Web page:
Later this week, the FDA plans to approve, as the first outpatient COVID drugs, therapeutics that are extremely dangerous and unproven, even as the agency goes to war against cheap, safe, and proven drugs with a track record of no serious adverse events. The approval is as shocking as it is revealing and should serve as a warning to those who don’t believe the FDA would approve vaccines that aren’t safe and effective.
We already know that every drug the FDA has approved so far for inpatient treatment has an FDA “black box warning” for serious adverse events. At present, the only approved drugs in-patient are remdesivir, baricitinib, and tofacitinib. None of them have demonstrated any efficacy over a year of their use, and remdesivir is known to cause liver toxicity and renal failure. Baricitinib (brand name Olumiant) has an FDA black box warning for blood clots, of all things! Tofacitinib (brand name Xeljanz) has a black box warning for “serious infections and malignancy.” Now, let me introduce you to the first candidates for outpatient treatment: Merck’s molnupiravir (brand name Lagevrio) and Pfizer’s Paxlovid.
I’ve already written extensively on molnupiravir. Even the FDA advisory committee admitted that the drug poses a risk of birth defects, is mutagenic, has a dangerous mechanism of action, and was never studied for carcinogenicity, and its second-phase trial showed greater “efficacy” in the placebo group than the trial group. Even the mainstream media has warned that the drug really is not up to snuff, yet shockingly, the FDA is set to give it approval, as if basic safety and efficacy facts no longer matter. This move in itself, in conjunction with what we know about the approved inpatient drugs, should tell you everything you need to know about the juxtaposition of the vaccine approval to the war on ivermectin and hydroxychloroquine and the refusal to approve or encourage the use of numerous other safe and effective drugs.
But what about Pfizer’s Paxlovid? Doesn’t that have a safer mechanism of action, similar to that of ivermectin? And wasn’t it proven 89% effective in reducing mortality and hospitalization?
Efficacy of Pfizer’s Paxlovid
Unlike Merck’s drug, which has a known dangerous mechanism of action as a nucleotide analogue, Paxlovid is more of a defensive drug as a 3CL protease inhibitor. Dr. Ryan Cole, a clinical and anatomic pathologist who has studied the replication process of SARS-CoV-2 and its treatments in more depth than almost anyone on the planet, explains the mechanism as follows:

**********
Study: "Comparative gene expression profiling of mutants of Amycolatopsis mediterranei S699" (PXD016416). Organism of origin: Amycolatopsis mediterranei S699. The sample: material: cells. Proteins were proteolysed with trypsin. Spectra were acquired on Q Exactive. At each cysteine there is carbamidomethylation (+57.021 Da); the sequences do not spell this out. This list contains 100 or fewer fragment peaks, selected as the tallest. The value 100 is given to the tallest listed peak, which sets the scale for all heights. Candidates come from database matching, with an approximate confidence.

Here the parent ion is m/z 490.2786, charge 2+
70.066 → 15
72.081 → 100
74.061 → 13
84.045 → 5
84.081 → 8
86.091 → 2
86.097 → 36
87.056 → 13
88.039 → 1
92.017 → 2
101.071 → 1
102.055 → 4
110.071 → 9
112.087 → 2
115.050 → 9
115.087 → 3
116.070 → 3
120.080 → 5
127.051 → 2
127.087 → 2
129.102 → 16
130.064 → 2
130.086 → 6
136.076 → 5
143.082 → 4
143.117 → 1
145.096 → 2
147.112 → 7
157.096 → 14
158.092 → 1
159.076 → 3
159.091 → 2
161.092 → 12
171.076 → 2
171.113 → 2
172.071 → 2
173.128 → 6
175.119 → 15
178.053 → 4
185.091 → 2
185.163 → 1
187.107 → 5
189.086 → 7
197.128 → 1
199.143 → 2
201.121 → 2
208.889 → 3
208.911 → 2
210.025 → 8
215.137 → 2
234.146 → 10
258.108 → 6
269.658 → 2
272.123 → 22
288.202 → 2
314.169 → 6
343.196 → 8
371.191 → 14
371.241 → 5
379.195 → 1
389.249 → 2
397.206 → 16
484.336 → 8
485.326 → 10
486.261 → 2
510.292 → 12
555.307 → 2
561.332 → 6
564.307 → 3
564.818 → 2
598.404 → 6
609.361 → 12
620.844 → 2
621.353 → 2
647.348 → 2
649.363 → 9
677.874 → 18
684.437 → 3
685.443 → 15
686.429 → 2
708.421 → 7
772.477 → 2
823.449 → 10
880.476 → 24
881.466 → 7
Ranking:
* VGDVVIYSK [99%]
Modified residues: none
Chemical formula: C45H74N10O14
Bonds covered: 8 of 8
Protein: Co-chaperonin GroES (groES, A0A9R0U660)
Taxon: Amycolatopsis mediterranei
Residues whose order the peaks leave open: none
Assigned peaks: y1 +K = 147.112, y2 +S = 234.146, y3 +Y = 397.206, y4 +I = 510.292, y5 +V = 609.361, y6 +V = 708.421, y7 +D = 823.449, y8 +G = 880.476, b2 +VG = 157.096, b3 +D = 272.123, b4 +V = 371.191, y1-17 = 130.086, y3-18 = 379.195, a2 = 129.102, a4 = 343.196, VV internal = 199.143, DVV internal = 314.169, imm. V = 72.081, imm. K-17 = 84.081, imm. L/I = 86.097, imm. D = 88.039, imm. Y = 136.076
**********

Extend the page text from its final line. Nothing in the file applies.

When COVID replicates inside our cells, part of the process is formation of a long string of amino acids within our cell’s ribosome (hijacked by the virus to use as a protein manufacturing site), forming a chain of proteins called a polyprotein. In order for the proteins to form the parts of the virus, this chain must be clipped and broken down into the viral protein parts. An enzyme called a protease does this cutting and clipping. Paxlovid is a protease inhibitor, meaning it binds to this enzyme “scissors” and keeps the cutting from happening, so the virus cannot reassemble.
Sounds terrific, right?
Here’s the problem. Do you know what else is also the most effective protease inhibitor on the market? Ivermectin. And it also has at least 19 other mechanisms of action, which include anti-coagulant (inhibits CD147 receptor binding) and anti-inflammatory (decreases IL-6 and other inflammatory cytokines) modes of action. Paxlovid has none of these mechanisms. So why would we rely on an expensive drug with one of ivermectin’s 20 mechanisms of action – yes, 20 – that does not have an established safety profile when we can use an off-patent drug with the safest profile imaginable and mechanisms that work even in advanced stages? Also, Cole explains that because Paxlovid only has one mechanism of action, “viruses can eventually mutate around this mechanism.” Dr. John Campbell offers a superb presentation on the similarities and differences, showing why ivermectin is superior to Paxlovid.